6 Steps to planning your next digital detox
6 Steps to planning your next digital detox
We have all come across the word “detox,” one too many times, often in situations where we see stray lemons floating in bottles of water as detox water. The purpose of this water is typically to rid the body of harmful toxicants and leave us rejuvenated. Similarly, a “digital detox” aims at encouraging us to abstain from the use of our gadgets and let go for a while, instead of focusing on the more organic aspects of life.
In this age, we happen to be avid users of social media and the web, vastly invested and sucked into the spiral, falling victim to most of our lives spent in front of screens. From college applications to books, everything is only a click away. It has become a way of life.
The advent of social media has had a dire effect on things like concentration and social anxiety; our attention spans have become shorter, and new manners of concerns and disorders are popping up because we have replaced real-life interactions with a screen. We can’t handle the pressure of an awkward conversation and are quick to hide behind our phones to avoid it; we look for instant gratification in terms online, rather than make the effort of getting to know someone offline.
It has become necessary to detoxify ourselves from our digital worlds to function as rational human beings fully. The steps are simple; committing to them will help you in the long run, even if they feel like the most challenging tasks.
Start by taking baby steps
Don’t check your phone when you’re hanging out with friends, see how long you can last before your mind tells you to pick up that phone. Put your phone on silent and fully engage in real-life conversations, and see if you still find yourself checking your notifications.
There are countless benefits that you’ll notice when you minimize your use of social media. Let’s go through them:
Better quality of sleep
Your phone screen mimics sunlight and tricks your mind into thinking that it’s still daytime, even if it’s the dead of night. At night, we’re relaxed and often lying in bed with the lights off, phone screens close to our faces. We see nothing other than our screen, and our brain continues to release chemicals that keep us alert. However, once we let go of these devices, winning our inner monologue, we can invest those hours in a goodnight’s sleep.
When you are going through detoxification, you have fewer distractions. If you are at a concert, you’ll enjoy the concert rather than worry about recording every moment of it. If you are in class, you’ll be able to focus on your teacher’s lecture instead of texting your friend on the other side of the room.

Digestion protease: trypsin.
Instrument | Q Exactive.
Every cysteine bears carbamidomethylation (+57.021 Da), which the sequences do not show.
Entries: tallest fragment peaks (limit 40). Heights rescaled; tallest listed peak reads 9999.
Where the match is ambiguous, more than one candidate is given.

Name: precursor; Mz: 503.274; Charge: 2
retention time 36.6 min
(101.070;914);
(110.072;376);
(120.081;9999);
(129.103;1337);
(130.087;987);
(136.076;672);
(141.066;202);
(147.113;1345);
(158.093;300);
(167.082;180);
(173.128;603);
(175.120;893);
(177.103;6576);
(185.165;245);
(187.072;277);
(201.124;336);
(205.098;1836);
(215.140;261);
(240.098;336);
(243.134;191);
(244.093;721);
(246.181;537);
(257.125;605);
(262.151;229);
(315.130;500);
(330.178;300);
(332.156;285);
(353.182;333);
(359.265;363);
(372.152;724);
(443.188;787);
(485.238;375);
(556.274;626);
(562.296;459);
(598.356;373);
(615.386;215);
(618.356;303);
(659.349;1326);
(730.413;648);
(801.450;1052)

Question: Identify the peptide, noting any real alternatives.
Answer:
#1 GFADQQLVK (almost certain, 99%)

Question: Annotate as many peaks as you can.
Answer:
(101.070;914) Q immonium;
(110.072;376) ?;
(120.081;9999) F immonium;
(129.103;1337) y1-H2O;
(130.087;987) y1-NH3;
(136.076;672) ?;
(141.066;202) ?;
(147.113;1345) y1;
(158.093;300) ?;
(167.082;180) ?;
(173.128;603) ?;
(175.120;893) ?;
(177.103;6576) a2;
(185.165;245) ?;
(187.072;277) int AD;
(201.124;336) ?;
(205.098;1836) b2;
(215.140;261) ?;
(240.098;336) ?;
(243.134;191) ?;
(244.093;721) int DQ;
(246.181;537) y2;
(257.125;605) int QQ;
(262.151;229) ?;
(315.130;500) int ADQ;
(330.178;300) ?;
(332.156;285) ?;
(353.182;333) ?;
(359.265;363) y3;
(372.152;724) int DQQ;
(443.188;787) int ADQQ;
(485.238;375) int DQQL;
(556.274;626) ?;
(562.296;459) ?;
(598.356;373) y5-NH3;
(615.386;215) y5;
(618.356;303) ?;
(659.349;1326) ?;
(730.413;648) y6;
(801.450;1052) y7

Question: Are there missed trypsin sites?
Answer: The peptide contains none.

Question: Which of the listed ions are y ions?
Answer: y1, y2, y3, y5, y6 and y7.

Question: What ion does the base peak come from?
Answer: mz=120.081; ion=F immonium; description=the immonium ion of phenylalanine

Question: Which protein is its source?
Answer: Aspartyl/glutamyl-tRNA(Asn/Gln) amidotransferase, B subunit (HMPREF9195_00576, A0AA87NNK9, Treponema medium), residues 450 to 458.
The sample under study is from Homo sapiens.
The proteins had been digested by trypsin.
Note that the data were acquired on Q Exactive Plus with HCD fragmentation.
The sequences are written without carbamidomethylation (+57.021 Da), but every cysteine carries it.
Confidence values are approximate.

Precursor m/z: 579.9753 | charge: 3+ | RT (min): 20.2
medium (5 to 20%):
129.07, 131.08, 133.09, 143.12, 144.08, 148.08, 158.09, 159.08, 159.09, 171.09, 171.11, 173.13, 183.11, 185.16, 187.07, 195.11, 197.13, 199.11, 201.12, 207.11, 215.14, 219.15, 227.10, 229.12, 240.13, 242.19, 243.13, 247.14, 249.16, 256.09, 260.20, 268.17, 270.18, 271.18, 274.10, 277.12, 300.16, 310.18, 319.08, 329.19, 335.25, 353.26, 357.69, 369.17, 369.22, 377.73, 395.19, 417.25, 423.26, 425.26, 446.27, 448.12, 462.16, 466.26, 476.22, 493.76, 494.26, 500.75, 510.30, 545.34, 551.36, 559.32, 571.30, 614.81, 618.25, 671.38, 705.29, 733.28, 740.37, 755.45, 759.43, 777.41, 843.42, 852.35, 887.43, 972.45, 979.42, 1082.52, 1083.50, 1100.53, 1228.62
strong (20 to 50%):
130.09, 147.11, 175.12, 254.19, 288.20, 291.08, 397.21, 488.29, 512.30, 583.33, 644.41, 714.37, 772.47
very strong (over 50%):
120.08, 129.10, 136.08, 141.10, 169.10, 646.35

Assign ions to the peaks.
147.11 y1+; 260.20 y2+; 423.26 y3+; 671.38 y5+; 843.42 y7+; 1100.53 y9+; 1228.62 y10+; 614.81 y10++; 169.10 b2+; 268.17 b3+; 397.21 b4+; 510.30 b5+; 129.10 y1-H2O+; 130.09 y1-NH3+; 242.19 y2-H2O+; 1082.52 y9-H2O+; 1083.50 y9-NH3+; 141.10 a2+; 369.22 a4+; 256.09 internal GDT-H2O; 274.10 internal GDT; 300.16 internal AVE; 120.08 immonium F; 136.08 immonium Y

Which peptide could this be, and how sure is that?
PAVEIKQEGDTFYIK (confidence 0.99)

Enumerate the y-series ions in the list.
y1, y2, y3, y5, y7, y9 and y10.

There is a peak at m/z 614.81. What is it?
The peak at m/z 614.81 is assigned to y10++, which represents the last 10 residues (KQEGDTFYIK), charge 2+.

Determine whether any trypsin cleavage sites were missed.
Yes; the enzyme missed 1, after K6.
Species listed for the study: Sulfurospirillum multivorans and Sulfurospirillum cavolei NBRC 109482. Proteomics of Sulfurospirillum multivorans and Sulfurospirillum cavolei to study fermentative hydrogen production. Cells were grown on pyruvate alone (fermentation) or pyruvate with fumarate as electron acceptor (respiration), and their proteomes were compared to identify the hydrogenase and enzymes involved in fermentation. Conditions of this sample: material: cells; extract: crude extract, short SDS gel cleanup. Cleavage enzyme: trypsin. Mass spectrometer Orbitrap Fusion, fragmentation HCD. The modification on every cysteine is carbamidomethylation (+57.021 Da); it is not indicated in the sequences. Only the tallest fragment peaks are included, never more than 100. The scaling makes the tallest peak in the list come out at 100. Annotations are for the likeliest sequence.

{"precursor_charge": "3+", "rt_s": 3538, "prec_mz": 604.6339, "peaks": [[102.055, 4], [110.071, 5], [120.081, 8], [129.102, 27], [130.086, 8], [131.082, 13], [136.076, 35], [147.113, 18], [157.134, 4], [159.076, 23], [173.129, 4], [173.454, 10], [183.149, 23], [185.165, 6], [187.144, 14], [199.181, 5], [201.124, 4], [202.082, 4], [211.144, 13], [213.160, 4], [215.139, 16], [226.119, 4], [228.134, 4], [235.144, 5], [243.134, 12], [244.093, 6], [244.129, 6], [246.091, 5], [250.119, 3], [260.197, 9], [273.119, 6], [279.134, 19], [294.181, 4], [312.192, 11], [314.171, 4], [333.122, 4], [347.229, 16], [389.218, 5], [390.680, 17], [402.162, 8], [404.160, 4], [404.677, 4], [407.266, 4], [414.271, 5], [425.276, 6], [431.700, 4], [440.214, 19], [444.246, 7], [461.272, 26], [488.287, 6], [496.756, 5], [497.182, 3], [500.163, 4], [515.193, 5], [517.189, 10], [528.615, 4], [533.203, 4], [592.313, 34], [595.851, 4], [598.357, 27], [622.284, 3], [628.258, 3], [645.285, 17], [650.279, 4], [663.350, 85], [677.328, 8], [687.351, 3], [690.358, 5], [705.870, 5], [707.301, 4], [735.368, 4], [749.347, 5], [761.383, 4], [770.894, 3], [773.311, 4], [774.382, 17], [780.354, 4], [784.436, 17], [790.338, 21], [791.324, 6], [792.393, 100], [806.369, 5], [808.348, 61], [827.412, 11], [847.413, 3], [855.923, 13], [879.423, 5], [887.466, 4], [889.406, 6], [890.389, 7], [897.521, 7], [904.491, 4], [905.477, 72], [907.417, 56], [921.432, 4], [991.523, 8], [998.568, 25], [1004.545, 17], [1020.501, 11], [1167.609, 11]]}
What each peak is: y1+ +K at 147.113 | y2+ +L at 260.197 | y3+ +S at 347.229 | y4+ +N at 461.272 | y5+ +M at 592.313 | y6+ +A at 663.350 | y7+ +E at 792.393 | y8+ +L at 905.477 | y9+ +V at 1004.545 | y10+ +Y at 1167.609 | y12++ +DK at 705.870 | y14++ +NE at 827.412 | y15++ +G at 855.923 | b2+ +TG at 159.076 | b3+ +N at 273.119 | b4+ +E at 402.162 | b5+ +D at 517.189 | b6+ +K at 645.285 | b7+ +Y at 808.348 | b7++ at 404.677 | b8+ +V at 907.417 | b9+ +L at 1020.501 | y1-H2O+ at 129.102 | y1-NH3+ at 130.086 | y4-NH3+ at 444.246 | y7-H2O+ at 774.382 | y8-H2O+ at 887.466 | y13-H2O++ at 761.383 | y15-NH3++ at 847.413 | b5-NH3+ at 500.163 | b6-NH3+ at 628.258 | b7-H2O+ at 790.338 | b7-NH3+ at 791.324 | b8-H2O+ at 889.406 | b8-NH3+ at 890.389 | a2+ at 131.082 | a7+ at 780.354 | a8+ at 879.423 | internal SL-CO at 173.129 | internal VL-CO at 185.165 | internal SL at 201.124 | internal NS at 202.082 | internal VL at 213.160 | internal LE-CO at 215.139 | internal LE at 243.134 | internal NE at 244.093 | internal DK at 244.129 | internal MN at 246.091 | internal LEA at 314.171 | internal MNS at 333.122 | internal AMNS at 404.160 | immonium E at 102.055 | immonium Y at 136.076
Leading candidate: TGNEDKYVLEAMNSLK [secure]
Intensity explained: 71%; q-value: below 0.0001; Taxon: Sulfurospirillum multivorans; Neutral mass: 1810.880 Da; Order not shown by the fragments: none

More real-life social interactions
Thanks to everyone’s social media presence, you get to know what your friends are up to all the time without having to talk to them, so when you do end up meeting, you don’t really know what to talk about. Without the aspect of having the online track, you will easily find topics to converse on, enjoying face-to-face interactions. Another important aspect of interacting with people in real life is to build on your communication skills. Too many of us are scared of giving presentations, or going to interviews, or even talking to our neighbors in a lift because the social anxiety levels of our generation have reached an all-time high. Practicing social interactions helps to reduce this anxiety.
Spend Time on Your Hobbies
The amount of time that you save when you’re detoxifying could be used on being productive; rather than losing hours scrolling through Instagram, you could take up classes to learn your favorite instrument, or teach yourself a new skill. We often see things on social media that we would like to try, such as cooking or baking, claymation, or even makeup tutorials, yet we keep making the excuse of not having the time to try them out. Here’s your chance!
Courage to Face FOMO (Fear of Missing Out)
FOMO is the latest affliction for millennials and Gen Z. We are always connected to the world, both locally and globally; we see people who we don’t even know living their best lives on social media, and feel like we’re missing out and need to be doing the same things to enjoy our lives fully. The fear of missing out is simply an illusion created by the fantasy that is created surrounding digital identities, where we assume that everyone is living their lives to the fullest except for us. Without the pressure of social media to portray our best lives, a digital detox can instead help you focus and build one.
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